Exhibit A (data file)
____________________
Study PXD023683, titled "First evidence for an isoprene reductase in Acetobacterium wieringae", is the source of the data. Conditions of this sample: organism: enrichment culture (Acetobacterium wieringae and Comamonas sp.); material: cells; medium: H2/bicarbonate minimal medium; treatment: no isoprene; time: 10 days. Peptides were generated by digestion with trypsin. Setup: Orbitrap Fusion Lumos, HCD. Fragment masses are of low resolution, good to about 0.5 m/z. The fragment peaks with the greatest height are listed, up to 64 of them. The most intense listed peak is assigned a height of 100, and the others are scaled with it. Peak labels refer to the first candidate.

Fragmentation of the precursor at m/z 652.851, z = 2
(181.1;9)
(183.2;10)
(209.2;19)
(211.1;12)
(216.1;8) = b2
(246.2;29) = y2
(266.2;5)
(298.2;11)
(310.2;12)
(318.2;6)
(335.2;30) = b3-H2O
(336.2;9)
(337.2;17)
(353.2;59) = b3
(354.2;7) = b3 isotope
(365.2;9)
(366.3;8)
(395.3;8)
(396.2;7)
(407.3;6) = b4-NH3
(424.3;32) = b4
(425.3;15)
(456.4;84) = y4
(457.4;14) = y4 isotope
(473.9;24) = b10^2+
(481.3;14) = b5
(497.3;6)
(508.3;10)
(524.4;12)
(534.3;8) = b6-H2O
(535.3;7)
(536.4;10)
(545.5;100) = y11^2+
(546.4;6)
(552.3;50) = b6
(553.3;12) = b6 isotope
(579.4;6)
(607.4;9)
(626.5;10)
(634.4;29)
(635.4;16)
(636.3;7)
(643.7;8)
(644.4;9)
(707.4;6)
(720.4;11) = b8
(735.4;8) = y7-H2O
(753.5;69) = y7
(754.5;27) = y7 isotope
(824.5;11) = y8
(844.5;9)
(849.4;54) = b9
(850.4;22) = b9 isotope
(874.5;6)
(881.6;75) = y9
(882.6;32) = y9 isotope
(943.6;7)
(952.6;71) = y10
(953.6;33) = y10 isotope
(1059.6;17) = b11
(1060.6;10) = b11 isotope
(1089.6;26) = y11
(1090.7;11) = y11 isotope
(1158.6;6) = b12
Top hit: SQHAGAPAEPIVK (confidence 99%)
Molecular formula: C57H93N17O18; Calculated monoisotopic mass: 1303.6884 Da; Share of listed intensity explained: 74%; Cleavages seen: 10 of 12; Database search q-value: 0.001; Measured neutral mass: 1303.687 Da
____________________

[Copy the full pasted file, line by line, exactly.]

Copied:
Study PXD023683, titled "First evidence for an isoprene reductase in Acetobacterium wieringae", is the source of the data. Conditions of this sample: organism: enrichment culture (Acetobacterium wieringae and Comamonas sp.); material: cells; medium: H2/bicarbonate minimal medium; treatment: no isoprene; time: 10 days. Peptides were generated by digestion with trypsin. Setup: Orbitrap Fusion Lumos, HCD. Fragment masses are of low resolution, good to about 0.5 m/z. The fragment peaks with the greatest height are listed, up to 64 of them. The most intense listed peak is assigned a height of 100, and the others are scaled with it. Peak labels refer to the first candidate.

Fragmentation of the precursor at m/z 652.851, z = 2
(181.1;9)
(183.2;10)
(209.2;19)
(211.1;12)
(216.1;8) = b2
(246.2;29) = y2
(266.2;5)
(298.2;11)
(310.2;12)
(318.2;6)
(335.2;30) = b3-H2O
(336.2;9)
(337.2;17)
(353.2;59) = b3
(354.2;7) = b3 isotope
(365.2;9)
(366.3;8)
(395.3;8)
(396.2;7)
(407.3;6) = b4-NH3
(424.3;32) = b4
(425.3;15)
(456.4;84) = y4
(457.4;14) = y4 isotope
(473.9;24) = b10^2+
(481.3;14) = b5
(497.3;6)
(508.3;10)
(524.4;12)
(534.3;8) = b6-H2O
(535.3;7)
(536.4;10)
(545.5;100) = y11^2+
(546.4;6)
(552.3;50) = b6
(553.3;12) = b6 isotope
(579.4;6)
(607.4;9)
(626.5;10)
(634.4;29)
(635.4;16)
(636.3;7)
(643.7;8)
(644.4;9)
(707.4;6)
(720.4;11) = b8
(735.4;8) = y7-H2O
(753.5;69) = y7
(754.5;27) = y7 isotope
(824.5;11) = y8
(844.5;9)
(849.4;54) = b9
(850.4;22) = b9 isotope
(874.5;6)
(881.6;75) = y9
(882.6;32) = y9 isotope
(943.6;7)
(952.6;71) = y10
(953.6;33) = y10 isotope
(1059.6;17) = b11
(1060.6;10) = b11 isotope
(1089.6;26) = y11
(1090.7;11) = y11 isotope
(1158.6;6) = b12
Top hit: SQHAGAPAEPIVK (confidence 99%)
Molecular formula: C57H93N17O18; Calculated monoisotopic mass: 1303.6884 Da; Share of listed intensity explained: 74%; Cleavages seen: 10 of 12; Database search q-value: 0.001; Measured neutral mass: 1303.687 Da